Inuit to File Anti-U.S. Climate Petition
OSLO — Inuit hunters threatened by a melting of the Arctic ice plan to file a petition accusing Washington of violating their human rights by fuelling global warming, an Inuit leader said on Wednesday.
Sheila Watt-Cloutier, chair of the Inuit Circumpolar Conference (ICC), also said Washington was hindering work to follow up a 2004 report by 250 scientists that said the thaw could make the Arctic Ocean ice-free in summer by 2100.
Watt-Cloutier, in Oslo to receive an environmental prize, said the Inuits' planned petition to the 34-member Organization of American States (OAS) could put pressure on the United States to do more to cut industrial emissions of heat-trapping gases.
"It's still in the works, the drafting is still going on," she said of a long-planned petition to the OAS' human rights arm, the Inter-American Commission on Human Rights.
She said the Inuit aimed to file it before a U.N. meeting in Montreal in December.
The OAS represents 34 nations in the Americas, from Chile to Canada, promoting cooperation and common interests.
Its Inter-American Commission on Human Rights analyses and investigates petitions which allege human rights violations. It has no power to sanction the United States but it could issue a report agreeing with the Inuit.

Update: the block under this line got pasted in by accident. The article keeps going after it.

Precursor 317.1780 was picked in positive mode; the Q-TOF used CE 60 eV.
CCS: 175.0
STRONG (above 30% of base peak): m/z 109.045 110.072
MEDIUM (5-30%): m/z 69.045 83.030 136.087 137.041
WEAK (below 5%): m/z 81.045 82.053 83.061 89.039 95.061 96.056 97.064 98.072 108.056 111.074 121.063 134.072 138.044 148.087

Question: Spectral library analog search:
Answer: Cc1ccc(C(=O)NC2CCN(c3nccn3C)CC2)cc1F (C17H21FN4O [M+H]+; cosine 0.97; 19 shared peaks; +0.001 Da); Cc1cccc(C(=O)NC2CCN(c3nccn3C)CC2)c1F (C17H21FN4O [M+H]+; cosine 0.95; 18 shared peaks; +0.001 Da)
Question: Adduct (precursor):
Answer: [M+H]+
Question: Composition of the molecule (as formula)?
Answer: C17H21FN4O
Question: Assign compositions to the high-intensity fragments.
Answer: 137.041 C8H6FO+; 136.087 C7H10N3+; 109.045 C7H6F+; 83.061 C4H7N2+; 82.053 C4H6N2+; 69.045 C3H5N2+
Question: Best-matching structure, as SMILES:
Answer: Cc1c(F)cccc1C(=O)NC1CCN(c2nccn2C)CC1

The Inuit hope that the commission will agree that climate change is tantamount to a U.S. abuse of their human rights by thinning the ice on which hunters depend and by threatening species ranging from polar bears to seals.
Watt-Cloutier said that Washington, the world's top polluter, was doing too little to limit emissions of carbon dioxide from factories, cars and power plants that are widely blamed by scientists for driving up temperatures.
Washington says it is investing heavily in energy research and clean hydrogen fuel but has not joined almost all its allies in signing up for the United Nations' Kyoto protocol, which sets caps on carbon dioxide emissions.
U.N. studies forecast that global warming could bring more extreme weather with disastrous droughts, floods and storms. It could also melt icecaps and drive up sea levels, swamping coastal areas and low-lying islands.
The Inuit total about 155,000 people in Canada, Alaska, Greenland and Russia. The Arctic is warming faster than the rest of the globe because water or bare earth, once uncovered, soak up more heat than ice or snow.
Watt-Cloutier collected the $100,000 Sophie Prize on Wednesday for her work for Inuit rights. The prize is named after "Sophie's World", a teenagers' guide to philosophy that was a 1990s bestseller written by Norwegian author Jostein Gaarder.
She said she would use the prize to help write a book about the Inuit to be entitled: "The Right to be Cold."